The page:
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Quit Smoking to Reduce Cataract Risk

If you smoke, quitting may gradually decrease your risk of developing cataracts, according to a study led by Dr. June M. Weintraub at the Harvard Medical School in Boston. Weintraub and colleagues found that 25 years after quitting, former smokers' risk of cataract extraction (requiring cataracts to be removed) had dropped compared with that of current smokers. The results of this study suggest another reason to quit or not start smoking.

The researchers followed 4,281 cases of cataract among adults enrolled in the Nurses' Health Study and the Health Professionals Follow-up Study. They looked at the relationship between the amount of time since former smokers quit and how many of them needed cataracts removed 25 years later. When former smokers were compared with smokers and people who had never smoked, their relative risk of cataract was 20% less than that of current smokers. However, the risk for former smokers was not as low as for those who had never smoked.So Stop Smoking!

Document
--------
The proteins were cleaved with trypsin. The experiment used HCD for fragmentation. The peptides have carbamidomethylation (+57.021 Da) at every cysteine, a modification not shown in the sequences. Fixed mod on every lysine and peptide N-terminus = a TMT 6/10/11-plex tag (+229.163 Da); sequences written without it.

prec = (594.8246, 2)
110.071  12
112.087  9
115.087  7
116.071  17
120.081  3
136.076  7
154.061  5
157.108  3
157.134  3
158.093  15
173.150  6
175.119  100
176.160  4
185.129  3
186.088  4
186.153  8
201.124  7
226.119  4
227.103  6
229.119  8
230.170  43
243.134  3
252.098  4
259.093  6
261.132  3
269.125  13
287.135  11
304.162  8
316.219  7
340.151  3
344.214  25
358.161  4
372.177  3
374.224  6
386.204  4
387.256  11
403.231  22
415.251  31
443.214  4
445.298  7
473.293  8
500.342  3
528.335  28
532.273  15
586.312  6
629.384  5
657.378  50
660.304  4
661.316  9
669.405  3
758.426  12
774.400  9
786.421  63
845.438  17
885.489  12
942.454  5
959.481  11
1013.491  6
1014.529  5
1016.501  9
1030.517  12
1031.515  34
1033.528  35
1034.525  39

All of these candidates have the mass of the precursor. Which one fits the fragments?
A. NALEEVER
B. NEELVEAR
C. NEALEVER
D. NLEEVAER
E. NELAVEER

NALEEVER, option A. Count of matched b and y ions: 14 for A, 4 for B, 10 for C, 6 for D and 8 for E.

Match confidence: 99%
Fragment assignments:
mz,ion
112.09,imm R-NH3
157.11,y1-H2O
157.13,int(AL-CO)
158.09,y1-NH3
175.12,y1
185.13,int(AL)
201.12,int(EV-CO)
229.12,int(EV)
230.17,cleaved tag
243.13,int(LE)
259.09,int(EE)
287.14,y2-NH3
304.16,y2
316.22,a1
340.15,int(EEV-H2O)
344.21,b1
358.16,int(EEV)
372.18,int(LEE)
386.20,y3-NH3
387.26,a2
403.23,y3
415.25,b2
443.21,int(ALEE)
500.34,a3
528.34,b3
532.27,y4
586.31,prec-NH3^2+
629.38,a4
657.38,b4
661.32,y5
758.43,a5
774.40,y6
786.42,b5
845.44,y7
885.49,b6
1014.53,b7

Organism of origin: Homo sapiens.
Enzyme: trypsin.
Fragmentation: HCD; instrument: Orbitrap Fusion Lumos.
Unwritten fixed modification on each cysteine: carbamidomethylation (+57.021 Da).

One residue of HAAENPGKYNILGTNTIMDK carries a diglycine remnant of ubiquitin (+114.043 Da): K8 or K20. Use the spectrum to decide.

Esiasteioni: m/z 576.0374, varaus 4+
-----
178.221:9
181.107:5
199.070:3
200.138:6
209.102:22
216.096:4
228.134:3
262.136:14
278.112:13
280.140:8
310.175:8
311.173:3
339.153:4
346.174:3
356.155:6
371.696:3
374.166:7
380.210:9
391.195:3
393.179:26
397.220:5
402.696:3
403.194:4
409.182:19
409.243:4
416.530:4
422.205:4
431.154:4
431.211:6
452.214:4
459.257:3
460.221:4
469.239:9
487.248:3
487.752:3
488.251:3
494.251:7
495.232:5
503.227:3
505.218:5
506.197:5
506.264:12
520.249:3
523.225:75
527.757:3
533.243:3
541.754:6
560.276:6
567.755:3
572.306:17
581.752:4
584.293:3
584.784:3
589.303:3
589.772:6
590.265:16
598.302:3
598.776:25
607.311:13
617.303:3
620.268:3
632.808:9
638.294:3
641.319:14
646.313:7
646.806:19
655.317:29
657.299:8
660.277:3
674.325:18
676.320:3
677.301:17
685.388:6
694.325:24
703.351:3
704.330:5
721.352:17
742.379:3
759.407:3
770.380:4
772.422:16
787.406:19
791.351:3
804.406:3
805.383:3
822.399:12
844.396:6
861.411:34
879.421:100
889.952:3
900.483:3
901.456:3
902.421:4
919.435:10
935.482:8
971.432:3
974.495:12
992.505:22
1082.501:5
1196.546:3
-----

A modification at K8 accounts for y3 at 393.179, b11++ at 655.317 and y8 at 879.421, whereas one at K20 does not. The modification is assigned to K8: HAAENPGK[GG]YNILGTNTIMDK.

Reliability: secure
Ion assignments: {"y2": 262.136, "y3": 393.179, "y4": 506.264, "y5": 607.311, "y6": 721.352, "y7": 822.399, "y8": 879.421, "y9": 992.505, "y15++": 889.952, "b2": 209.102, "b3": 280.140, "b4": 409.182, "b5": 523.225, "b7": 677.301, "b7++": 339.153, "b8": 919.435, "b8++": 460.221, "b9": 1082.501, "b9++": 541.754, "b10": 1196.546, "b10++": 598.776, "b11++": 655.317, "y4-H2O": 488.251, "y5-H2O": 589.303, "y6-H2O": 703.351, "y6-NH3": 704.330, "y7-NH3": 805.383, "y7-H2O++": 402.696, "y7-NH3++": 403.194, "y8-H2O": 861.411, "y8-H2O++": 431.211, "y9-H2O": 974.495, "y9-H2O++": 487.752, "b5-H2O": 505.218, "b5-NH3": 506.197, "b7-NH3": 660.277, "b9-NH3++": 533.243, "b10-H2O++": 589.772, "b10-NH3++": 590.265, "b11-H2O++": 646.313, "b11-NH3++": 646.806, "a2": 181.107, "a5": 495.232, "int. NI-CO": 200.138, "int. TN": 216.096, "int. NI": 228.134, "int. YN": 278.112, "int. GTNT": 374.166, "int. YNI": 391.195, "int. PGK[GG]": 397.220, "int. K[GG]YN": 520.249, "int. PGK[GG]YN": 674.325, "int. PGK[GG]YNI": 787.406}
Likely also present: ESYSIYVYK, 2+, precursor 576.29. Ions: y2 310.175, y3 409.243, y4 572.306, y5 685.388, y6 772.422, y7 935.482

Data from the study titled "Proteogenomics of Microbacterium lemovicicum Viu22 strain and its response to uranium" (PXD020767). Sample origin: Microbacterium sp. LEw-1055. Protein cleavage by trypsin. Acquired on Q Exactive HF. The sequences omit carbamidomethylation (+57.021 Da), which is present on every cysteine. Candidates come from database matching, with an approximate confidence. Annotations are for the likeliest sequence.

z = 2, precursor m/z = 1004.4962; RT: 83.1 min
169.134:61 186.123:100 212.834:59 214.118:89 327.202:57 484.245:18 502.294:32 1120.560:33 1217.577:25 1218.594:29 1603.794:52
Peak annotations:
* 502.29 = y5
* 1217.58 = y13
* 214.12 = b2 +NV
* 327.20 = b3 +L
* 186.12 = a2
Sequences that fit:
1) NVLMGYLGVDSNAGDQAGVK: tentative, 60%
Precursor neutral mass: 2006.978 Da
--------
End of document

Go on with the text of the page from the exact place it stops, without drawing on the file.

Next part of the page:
The researchers suspect that damage to the lens of the eye caused by toxins and free radicals in cigarette smoke may be the source of the increased risk of cataract among smokers. The findings suggest that any cataract-related damage to the eyes due to smoking heals very slowly, if ever. The report stresses the importance of never starting

People with primary nuclear cataract had similar results to those with primary posterior subcapsular cataract. Primary nuclear, or age-related, cataract produces slowly progressing symptoms and is the most common form of cataract. Subcapsular cataract is most likely to occur in people with diabetes, extreme nearsightedness, or retinitus pigmentosa, or people who take steroid medications. It does not produce symptoms until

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